the menu of the day
Craigie on Main (the original location in Cambridge) has been around some time, but until very recently I didn't have the pleasure. The meal (and the accompaniment) totally lived up to the good reviews. Great, custom made drinks. Delicious, luxurious in its caloric intake, meal. Amazing atmosphere, with the bonus of open kitchen for your watching pleasure on entry. If I had to (i am trying here) find one constructive criticism, it is to say that the chef uses bacon/pork belly as a crutch in several items on the unpublished/daily menu; although I don't shy away from it whatsoever, I wasn't sure it was absolutely necessary in every dish. That said, the menu does change daily so this comment may or may not resonate on a regular basis.

bone marrow side

What I tried...

squid linguine amuse bouche (compliments of the kitchen)
duck confit atop a chip amuse bouche (compliments of the kitchen)
assiette of house made terrines
pork belly-wrapped harpooned swordfish

assiette of house made terrines....rabbit rillette, foe, and pork

pork belly wrapped swordfish

bone marrow
roasted milk-fed pig's head

I will definetly be back to sample more. Thanks to Mr. P for the treat!


‎2 cups flour
2.5 tsp dry yeast
1/2 tsp salt
1 tbsp sugar
1 cup milk, warm
2 tbsp vegetable oil

Mix together the dry ingredients. Add milk and oil. Mix and knead until dough comes together in a ball. It'll be less sticky. Let sit for 1 hours in a warm place, covered with a towel (not touching).

Oil a loaf pan, make golfball sized balls and place tightly in the pan. Let rise, covered for another 30 minutes. Bake at 460F for 20-25min.
While baking combine:

2 tbsp vegetable oil
2 tbsp boiling water
1/4 tsp salt
3 minced garlic cloves

Pour sauce over the pompushki immediatelly, when they come out of the oven. Enjoy warm with borscht.


Omaha Steak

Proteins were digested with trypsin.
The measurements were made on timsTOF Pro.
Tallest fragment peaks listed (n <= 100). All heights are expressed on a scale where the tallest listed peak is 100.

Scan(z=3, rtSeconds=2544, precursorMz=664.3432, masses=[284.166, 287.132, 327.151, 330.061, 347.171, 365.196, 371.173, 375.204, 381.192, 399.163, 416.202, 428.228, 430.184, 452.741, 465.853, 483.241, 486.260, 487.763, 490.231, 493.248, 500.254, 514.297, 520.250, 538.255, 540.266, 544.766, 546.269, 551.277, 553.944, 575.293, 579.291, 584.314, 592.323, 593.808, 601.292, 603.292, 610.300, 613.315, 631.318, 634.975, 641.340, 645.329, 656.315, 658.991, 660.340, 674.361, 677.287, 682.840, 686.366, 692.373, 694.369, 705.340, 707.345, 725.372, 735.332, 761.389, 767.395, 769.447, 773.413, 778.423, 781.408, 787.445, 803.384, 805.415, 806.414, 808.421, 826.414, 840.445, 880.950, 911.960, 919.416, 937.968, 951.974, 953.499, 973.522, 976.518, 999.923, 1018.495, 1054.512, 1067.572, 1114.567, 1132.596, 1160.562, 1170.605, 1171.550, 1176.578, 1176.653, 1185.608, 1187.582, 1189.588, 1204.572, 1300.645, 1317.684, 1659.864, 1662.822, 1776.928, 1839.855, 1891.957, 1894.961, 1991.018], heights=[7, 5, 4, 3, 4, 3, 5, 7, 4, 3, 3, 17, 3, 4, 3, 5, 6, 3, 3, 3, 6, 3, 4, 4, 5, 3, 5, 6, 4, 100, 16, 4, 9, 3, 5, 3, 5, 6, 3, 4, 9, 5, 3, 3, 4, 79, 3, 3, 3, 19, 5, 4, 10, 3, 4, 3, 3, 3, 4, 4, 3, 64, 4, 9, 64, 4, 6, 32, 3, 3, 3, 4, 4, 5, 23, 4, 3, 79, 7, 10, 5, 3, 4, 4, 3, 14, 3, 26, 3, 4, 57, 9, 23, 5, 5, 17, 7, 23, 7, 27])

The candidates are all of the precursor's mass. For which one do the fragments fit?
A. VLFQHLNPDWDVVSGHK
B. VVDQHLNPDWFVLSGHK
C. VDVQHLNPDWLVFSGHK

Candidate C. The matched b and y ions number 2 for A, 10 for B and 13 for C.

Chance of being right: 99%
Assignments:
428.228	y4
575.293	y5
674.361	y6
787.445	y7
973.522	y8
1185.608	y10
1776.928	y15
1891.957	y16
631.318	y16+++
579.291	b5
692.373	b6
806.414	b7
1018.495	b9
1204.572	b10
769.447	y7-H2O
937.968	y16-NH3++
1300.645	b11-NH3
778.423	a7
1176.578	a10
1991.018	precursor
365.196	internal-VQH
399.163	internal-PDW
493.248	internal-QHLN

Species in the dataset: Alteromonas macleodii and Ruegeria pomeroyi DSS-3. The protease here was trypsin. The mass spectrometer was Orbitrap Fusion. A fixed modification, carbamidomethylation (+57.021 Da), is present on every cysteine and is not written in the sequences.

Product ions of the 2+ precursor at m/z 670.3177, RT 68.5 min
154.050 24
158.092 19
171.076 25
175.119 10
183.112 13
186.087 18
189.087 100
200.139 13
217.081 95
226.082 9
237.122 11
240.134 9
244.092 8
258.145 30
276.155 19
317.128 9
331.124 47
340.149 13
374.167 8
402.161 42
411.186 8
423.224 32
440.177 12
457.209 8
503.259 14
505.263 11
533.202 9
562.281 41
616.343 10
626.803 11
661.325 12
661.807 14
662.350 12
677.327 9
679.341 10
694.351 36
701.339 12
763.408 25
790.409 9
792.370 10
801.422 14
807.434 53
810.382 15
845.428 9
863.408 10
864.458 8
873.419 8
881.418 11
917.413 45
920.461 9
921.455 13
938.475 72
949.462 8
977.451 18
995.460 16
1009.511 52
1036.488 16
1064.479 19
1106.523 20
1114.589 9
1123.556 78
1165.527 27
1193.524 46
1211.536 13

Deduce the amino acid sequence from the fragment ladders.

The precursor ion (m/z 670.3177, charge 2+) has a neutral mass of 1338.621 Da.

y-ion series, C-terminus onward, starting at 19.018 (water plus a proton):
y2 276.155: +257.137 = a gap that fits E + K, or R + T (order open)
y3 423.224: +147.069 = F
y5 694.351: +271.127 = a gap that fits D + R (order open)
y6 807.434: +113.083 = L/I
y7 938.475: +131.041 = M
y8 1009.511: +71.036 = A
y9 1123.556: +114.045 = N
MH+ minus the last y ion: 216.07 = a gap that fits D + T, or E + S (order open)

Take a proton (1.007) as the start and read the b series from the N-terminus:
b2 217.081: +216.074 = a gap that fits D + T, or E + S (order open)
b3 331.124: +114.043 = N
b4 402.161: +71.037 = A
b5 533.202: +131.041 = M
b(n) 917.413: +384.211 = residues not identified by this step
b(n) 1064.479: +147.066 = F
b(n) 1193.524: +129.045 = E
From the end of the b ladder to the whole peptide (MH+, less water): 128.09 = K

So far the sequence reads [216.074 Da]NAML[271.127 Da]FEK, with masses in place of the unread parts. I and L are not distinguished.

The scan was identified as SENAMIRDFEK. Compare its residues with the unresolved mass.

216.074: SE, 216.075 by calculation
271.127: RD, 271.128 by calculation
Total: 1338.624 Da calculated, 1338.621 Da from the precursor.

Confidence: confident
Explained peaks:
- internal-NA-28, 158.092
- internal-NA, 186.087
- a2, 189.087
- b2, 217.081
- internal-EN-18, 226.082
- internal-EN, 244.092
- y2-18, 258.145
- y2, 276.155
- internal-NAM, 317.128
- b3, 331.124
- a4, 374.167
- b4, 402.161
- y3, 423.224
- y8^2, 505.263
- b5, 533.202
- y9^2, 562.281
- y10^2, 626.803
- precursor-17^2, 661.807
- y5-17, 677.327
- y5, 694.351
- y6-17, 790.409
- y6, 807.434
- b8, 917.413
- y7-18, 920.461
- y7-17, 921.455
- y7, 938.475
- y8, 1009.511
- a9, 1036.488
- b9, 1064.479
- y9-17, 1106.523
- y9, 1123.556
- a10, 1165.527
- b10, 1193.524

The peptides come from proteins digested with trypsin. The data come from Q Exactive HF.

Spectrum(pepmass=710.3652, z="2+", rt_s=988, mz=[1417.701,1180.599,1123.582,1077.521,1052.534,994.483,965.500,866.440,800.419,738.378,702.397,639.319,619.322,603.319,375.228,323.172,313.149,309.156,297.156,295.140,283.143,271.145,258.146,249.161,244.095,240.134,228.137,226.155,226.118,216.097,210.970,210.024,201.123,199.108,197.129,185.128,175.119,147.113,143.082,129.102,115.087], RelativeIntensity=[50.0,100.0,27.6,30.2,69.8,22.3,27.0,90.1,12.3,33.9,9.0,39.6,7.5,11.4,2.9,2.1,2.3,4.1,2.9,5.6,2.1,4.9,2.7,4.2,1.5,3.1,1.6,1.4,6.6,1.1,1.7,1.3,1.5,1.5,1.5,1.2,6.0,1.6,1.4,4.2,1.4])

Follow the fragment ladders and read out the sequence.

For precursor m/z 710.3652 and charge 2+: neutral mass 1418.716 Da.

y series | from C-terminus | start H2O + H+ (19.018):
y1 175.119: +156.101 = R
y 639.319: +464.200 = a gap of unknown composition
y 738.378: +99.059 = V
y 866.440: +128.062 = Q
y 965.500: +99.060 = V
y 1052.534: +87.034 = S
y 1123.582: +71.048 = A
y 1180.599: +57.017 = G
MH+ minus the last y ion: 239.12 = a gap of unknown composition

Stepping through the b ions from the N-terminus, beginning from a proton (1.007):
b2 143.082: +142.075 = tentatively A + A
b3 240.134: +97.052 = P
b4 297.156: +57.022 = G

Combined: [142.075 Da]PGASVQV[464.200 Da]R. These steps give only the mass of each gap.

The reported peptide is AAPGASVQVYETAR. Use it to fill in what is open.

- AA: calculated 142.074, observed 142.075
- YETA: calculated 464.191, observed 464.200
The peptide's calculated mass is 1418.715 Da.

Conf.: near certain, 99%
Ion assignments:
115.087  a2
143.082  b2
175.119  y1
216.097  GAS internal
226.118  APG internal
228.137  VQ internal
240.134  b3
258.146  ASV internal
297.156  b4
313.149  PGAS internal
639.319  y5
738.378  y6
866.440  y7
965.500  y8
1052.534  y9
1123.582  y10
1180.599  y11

Of all the exotic places one can go to have a steak, I ended up in Omaha, Nebraska. What's in Omaha you ask? Warren Buffett. Fields. And some well fed and groomed cows.

Did you know that there are only 3 Zagat rated restaurants in the entire state of Nebraska? That says a lot...mostly about Zagat though. It's hard for me to believe that the 3 rated ones (all chains) are the only worth rating. Yes, there are a lot of corn fields and it's not a metropolitan hub, but there is something to be said for a slower pace and lifestyle. When I am ready, I do want a beach nearby please.

In the interest of staying close to the hotel, we went to Fleming's. The level of service was impressive. A great wine list with lots of Pinot noir options and a modest selection of entrees (pet peeve: giant menus).

I ordered the petit filet (Omaha's own corn fed) topped with lobster (certainly not Omaha bred) roasted asparagus and seared scallops in béarnaise sauce. The surf and turf combo, though common is hard to pull off. It was pretty great here; both meat and seafood cooked to perfection. The seasoning on the meat was lacking but the sauce on the lobster was spot on. For sides we ordered creamed spinach and roasted mushrooms. For me, the creamed spinach was flavorful, mushrooms on the other hand had too much spice rub going on, which added an unpleasant texture component. Accompanied by the Leyda Chilean Pinot noir, my dinner partner enjoyed his prime rib, on which I can't comment, since I had no more room for taste tests. Overall, pleasant restaurant that exceeded my expectations.

Buzzy Bee Cookies

Once in a while when I dust off my cookbook collection I find interesting recipes that I have yet to make. Last week was just one of those times when I came across Buzzy bee cookies that I decided to bake for a neighborhood party. The result were lovely and not too sweet zebra-striped (or bee I guess) cookies. They were simple, though required some time investment.

Recipe From Williams Sonoma

1 stick butter
1/2 c sugar
1/2 tsp. vanilla
1/8 tsp salt
1 egg
1/2 tsp baking powder
1.5 c flour
1.5 oz chocolate (bittersweet)

Cream together sugar and butter. Mix the dry ingredients and add slowly to the creamed butter. Stir in the vanilla and egg, until smooth.

Divide the dough in half, retaining half in the mixing bowl. Add in slightly cooled, melted chocolate (over a double boiler) to the bowl and mix until even and incorporated.

Cut out four 8 x 6 inch rectangles out of parchment paper. Roll each ball of dough separately between two sheets, to the size of the parchment, about 1/8 of an inch thick.

Refrigerate the two dough sheets for 1 hour.

Lift one sheet of parchment from each of the dough rectangles. Place one atop the other with the paperless sides touching. Refrigerate for 15 minutes.

Trim the edges of any overlap. Remove the remaining parchment, but do not discard. Cut the sheet into three 2 inch sections lengthwise. Place atop each other in alternating colors. Wrap in the parchment and refrigerate for 15 minutes.
Slice into 1/8 inch thick cookies and place on parchment lined cookie sheet. Bake at 350 degrees for 10-12 minutes, or until turning golden. Cool on a rack fully before eating.

Note from me: These make amazing sandwich cookies. Especially with yellow butter cream to perpetuate their...buzziness.


Parisian Carrots